Well, when you go to sleep it feels weird, it’s not like regular falling asleep. You’re not dizzy, but you feel weird for like ten seconds, maybe it’s a little longer. You feel dizzy and everything shakes for ten seconds and then before you know it you fall asleep. It’s probably longer but you really can’t remember. When you wake up, you might a little sore or tired, but other than that it’s just regular. Also, you have to lay on your back for six hours afterwards. I sleep, eat, drink, watch TV.

 – Austin, age 10, TOF


Echocardiograms (Echo)

Alexandra: X-rays and echoes, those don’t hurt.

Mom: Sometimes when you get the echoes, what do you get to do? You watch a movie, right?  When they’re doing it. Or a TV show when they’re putting the gel on.

Alexandra: Yeah, that feels weird.

Mom: But you get to watch a show, so they always are thinking of great ways to make it so the kids can do this stuff.

 – Alexandra, age 8, and her mother, Pacemaker


Leah: The echo I kind of remember—I lay on a bed and they would rub this gel on my chest.

Dad: And then they look at your heart.

Leah: And they look at my heart…I was watching TV.

 – Leah, age 10, and her father, HLHS 


Electrocardiograms (EKG)

The EKG, it’s the easiest, it’s usually where you lay there on a bed. They put stickers on you and you just have to stay still for a couple minutes and it takes like a 30 second clip of your heartbeat and just monitors to make sure it’s alright. That’s like the easiest part of the day, that’s completely stress free. The echo is the next part usually where they put you in a room and they take some sort of an electronic device and they put it against your chest usually and they can see your lungs, how your lungs are functioning, how your heart’s functioning, and stuff like that. That’s also stress free, it’s just sitting there and let them do it that’s the hardest part of the whole echo.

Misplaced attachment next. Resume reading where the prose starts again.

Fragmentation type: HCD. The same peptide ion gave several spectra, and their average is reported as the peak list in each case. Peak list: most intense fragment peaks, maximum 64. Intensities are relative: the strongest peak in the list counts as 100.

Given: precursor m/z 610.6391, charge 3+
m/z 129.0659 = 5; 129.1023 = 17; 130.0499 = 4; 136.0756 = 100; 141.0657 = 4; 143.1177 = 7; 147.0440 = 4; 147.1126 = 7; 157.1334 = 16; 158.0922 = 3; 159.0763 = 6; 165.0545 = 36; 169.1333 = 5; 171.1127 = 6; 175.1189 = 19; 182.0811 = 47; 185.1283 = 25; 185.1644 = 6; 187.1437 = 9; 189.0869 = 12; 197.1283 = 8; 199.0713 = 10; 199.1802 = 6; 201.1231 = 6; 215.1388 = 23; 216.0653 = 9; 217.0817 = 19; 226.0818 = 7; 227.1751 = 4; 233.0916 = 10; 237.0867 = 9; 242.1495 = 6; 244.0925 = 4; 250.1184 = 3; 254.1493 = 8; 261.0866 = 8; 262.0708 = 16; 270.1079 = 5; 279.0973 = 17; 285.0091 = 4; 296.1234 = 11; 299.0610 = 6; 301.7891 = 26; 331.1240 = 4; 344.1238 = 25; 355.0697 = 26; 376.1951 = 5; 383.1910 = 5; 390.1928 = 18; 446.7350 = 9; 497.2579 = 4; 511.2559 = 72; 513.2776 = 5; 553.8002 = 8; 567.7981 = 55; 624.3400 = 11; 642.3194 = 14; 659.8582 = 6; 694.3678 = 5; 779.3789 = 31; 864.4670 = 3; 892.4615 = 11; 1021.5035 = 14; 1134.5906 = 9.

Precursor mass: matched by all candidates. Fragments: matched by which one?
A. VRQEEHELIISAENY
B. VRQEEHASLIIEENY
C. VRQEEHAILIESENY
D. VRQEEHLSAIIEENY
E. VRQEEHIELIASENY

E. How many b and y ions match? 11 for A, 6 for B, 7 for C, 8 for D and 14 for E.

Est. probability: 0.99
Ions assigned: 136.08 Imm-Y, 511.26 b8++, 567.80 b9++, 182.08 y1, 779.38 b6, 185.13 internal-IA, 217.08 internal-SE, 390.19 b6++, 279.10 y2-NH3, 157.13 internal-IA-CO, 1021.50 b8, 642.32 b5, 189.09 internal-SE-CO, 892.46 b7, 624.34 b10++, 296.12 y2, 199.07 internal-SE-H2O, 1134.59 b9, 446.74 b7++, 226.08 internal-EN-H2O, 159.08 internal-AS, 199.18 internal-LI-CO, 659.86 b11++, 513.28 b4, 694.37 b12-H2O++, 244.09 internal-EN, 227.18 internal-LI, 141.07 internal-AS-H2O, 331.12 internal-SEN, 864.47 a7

– Jake, age 21, HLHS


Stress Tests

Alexandra: The doctors ask you if they should pull off the stickers or if you want to, and I always say I want to, because it will probably really hurt. I want to do it by myself. The last time we were here, we found this wipe that you put under the chest sticker when you’re ripping it off and it doesn’t hurt and it makes the sticky part not stick to you. Oh I got to run on a treadmill, I was exhausting after. But I wanted to do the bike that was in there.

Mom: You have to be a little older. This is her cardiology stress test, it was our first one.

Alexandra: Well they say run until you get tired and then they keep on making it steeper and faster.

Mom: And you’re hooked up- weren’t you hooked up?

Alexandra: Yeah.

Mom: Yeah. But we didn’t know it was happening, so we did not wear the right gear, so she did not have on tennis shoes, did you? You did it in your Mary Janes!

Alexandra: It was fun.

Mom: And so she got to come home and you told your sisters that you did something that they’ve never done.

Alexandra: And I also went to camp first.